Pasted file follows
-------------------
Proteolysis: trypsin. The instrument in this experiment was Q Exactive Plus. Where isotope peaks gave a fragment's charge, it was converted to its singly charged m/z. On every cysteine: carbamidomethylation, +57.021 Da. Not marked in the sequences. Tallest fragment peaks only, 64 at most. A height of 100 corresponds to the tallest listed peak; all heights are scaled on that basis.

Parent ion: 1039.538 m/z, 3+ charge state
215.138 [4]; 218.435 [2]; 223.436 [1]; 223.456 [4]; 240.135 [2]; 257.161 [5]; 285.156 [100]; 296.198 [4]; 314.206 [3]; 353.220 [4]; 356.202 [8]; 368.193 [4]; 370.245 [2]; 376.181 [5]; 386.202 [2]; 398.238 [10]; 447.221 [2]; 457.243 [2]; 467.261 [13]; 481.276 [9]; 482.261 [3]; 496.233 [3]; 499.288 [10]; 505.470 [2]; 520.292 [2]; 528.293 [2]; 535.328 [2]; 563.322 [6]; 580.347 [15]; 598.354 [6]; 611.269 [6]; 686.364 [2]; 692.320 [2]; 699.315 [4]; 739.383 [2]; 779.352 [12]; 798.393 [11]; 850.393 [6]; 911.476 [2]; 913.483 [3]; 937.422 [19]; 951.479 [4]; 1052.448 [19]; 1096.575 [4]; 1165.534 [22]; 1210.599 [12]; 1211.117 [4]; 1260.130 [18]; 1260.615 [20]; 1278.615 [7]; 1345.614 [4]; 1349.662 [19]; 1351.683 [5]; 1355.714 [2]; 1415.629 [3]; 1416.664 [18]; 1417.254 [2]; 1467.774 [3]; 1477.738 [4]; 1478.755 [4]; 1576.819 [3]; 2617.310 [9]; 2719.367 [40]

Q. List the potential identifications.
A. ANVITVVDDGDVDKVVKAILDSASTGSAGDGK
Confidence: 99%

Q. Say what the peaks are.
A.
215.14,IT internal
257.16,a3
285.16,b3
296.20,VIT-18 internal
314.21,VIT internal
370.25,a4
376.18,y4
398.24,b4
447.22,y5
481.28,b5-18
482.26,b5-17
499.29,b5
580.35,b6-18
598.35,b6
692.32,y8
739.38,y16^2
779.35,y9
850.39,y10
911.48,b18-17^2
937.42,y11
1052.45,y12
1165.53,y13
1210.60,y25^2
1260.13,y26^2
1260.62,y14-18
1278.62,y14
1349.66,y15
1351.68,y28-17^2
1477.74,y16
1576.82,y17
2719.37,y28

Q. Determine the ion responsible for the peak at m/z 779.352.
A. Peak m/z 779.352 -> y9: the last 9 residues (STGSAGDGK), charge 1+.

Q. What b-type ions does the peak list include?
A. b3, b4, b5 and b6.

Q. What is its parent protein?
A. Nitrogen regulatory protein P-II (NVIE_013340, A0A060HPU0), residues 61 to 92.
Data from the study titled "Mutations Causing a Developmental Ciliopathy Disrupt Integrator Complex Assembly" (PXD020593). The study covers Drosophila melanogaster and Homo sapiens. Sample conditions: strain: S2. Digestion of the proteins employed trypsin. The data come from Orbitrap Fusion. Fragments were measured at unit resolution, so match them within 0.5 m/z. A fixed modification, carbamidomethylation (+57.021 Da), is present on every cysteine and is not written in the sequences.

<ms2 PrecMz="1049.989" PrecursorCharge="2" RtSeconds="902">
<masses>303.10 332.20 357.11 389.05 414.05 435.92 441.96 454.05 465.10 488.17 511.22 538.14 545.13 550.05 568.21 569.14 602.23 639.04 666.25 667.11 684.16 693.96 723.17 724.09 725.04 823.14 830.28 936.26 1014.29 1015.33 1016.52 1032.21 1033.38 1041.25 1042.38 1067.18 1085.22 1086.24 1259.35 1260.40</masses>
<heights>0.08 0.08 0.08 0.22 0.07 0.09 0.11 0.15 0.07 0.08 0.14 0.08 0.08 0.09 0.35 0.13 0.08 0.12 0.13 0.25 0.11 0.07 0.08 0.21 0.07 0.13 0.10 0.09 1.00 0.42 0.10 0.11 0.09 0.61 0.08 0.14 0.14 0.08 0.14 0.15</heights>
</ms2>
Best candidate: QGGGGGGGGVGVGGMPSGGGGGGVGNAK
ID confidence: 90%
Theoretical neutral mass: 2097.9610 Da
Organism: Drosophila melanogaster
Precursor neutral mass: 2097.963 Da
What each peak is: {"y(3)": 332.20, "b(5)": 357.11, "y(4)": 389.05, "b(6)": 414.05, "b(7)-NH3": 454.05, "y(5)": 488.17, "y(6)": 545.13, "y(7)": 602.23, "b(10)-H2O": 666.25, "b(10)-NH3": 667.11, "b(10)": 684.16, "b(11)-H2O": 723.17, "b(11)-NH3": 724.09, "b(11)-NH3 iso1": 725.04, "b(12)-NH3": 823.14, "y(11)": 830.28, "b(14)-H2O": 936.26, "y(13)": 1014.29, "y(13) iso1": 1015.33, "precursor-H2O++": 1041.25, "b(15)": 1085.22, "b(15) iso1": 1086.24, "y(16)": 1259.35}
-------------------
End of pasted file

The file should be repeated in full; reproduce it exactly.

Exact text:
Proteolysis: trypsin. The instrument in this experiment was Q Exactive Plus. Where isotope peaks gave a fragment's charge, it was converted to its singly charged m/z. On every cysteine: carbamidomethylation, +57.021 Da. Not marked in the sequences. Tallest fragment peaks only, 64 at most. A height of 100 corresponds to the tallest listed peak; all heights are scaled on that basis.

Parent ion: 1039.538 m/z, 3+ charge state
215.138 [4]; 218.435 [2]; 223.436 [1]; 223.456 [4]; 240.135 [2]; 257.161 [5]; 285.156 [100]; 296.198 [4]; 314.206 [3]; 353.220 [4]; 356.202 [8]; 368.193 [4]; 370.245 [2]; 376.181 [5]; 386.202 [2]; 398.238 [10]; 447.221 [2]; 457.243 [2]; 467.261 [13]; 481.276 [9]; 482.261 [3]; 496.233 [3]; 499.288 [10]; 505.470 [2]; 520.292 [2]; 528.293 [2]; 535.328 [2]; 563.322 [6]; 580.347 [15]; 598.354 [6]; 611.269 [6]; 686.364 [2]; 692.320 [2]; 699.315 [4]; 739.383 [2]; 779.352 [12]; 798.393 [11]; 850.393 [6]; 911.476 [2]; 913.483 [3]; 937.422 [19]; 951.479 [4]; 1052.448 [19]; 1096.575 [4]; 1165.534 [22]; 1210.599 [12]; 1211.117 [4]; 1260.130 [18]; 1260.615 [20]; 1278.615 [7]; 1345.614 [4]; 1349.662 [19]; 1351.683 [5]; 1355.714 [2]; 1415.629 [3]; 1416.664 [18]; 1417.254 [2]; 1467.774 [3]; 1477.738 [4]; 1478.755 [4]; 1576.819 [3]; 2617.310 [9]; 2719.367 [40]

Q. List the potential identifications.
A. ANVITVVDDGDVDKVVKAILDSASTGSAGDGK
Confidence: 99%

Q. Say what the peaks are.
A.
215.14,IT internal
257.16,a3
285.16,b3
296.20,VIT-18 internal
314.21,VIT internal
370.25,a4
376.18,y4
398.24,b4
447.22,y5
481.28,b5-18
482.26,b5-17
499.29,b5
580.35,b6-18
598.35,b6
692.32,y8
739.38,y16^2
779.35,y9
850.39,y10
911.48,b18-17^2
937.42,y11
1052.45,y12
1165.53,y13
1210.60,y25^2
1260.13,y26^2
1260.62,y14-18
1278.62,y14
1349.66,y15
1351.68,y28-17^2
1477.74,y16
1576.82,y17
2719.37,y28

Q. Determine the ion responsible for the peak at m/z 779.352.
A. Peak m/z 779.352 -> y9: the last 9 residues (STGSAGDGK), charge 1+.

Q. What b-type ions does the peak list include?
A. b3, b4, b5 and b6.

Q. What is its parent protein?
A. Nitrogen regulatory protein P-II (NVIE_013340, A0A060HPU0), residues 61 to 92.
Data from the study titled "Mutations Causing a Developmental Ciliopathy Disrupt Integrator Complex Assembly" (PXD020593). The study covers Drosophila melanogaster and Homo sapiens. Sample conditions: strain: S2. Digestion of the proteins employed trypsin. The data come from Orbitrap Fusion. Fragments were measured at unit resolution, so match them within 0.5 m/z. A fixed modification, carbamidomethylation (+57.021 Da), is present on every cysteine and is not written in the sequences.

<ms2 PrecMz="1049.989" PrecursorCharge="2" RtSeconds="902">
<masses>303.10 332.20 357.11 389.05 414.05 435.92 441.96 454.05 465.10 488.17 511.22 538.14 545.13 550.05 568.21 569.14 602.23 639.04 666.25 667.11 684.16 693.96 723.17 724.09 725.04 823.14 830.28 936.26 1014.29 1015.33 1016.52 1032.21 1033.38 1041.25 1042.38 1067.18 1085.22 1086.24 1259.35 1260.40</masses>
<heights>0.08 0.08 0.08 0.22 0.07 0.09 0.11 0.15 0.07 0.08 0.14 0.08 0.08 0.09 0.35 0.13 0.08 0.12 0.13 0.25 0.11 0.07 0.08 0.21 0.07 0.13 0.10 0.09 1.00 0.42 0.10 0.11 0.09 0.61 0.08 0.14 0.14 0.08 0.14 0.15</heights>
</ms2>
Best candidate: QGGGGGGGGVGVGGMPSGGGGGGVGNAK
ID confidence: 90%
Theoretical neutral mass: 2097.9610 Da
Organism: Drosophila melanogaster
Precursor neutral mass: 2097.963 Da
What each peak is: {"y(3)": 332.20, "b(5)": 357.11, "y(4)": 389.05, "b(6)": 414.05, "b(7)-NH3": 454.05, "y(5)": 488.17, "y(6)": 545.13, "y(7)": 602.23, "b(10)-H2O": 666.25, "b(10)-NH3": 667.11, "b(10)": 684.16, "b(11)-H2O": 723.17, "b(11)-NH3": 724.09, "b(11)-NH3 iso1": 725.04, "b(12)-NH3": 823.14, "y(11)": 830.28, "b(14)-H2O": 936.26, "y(13)": 1014.29, "y(13) iso1": 1015.33, "precursor-H2O++": 1041.25, "b(15)": 1085.22, "b(15) iso1": 1086.24, "y(16)": 1259.35}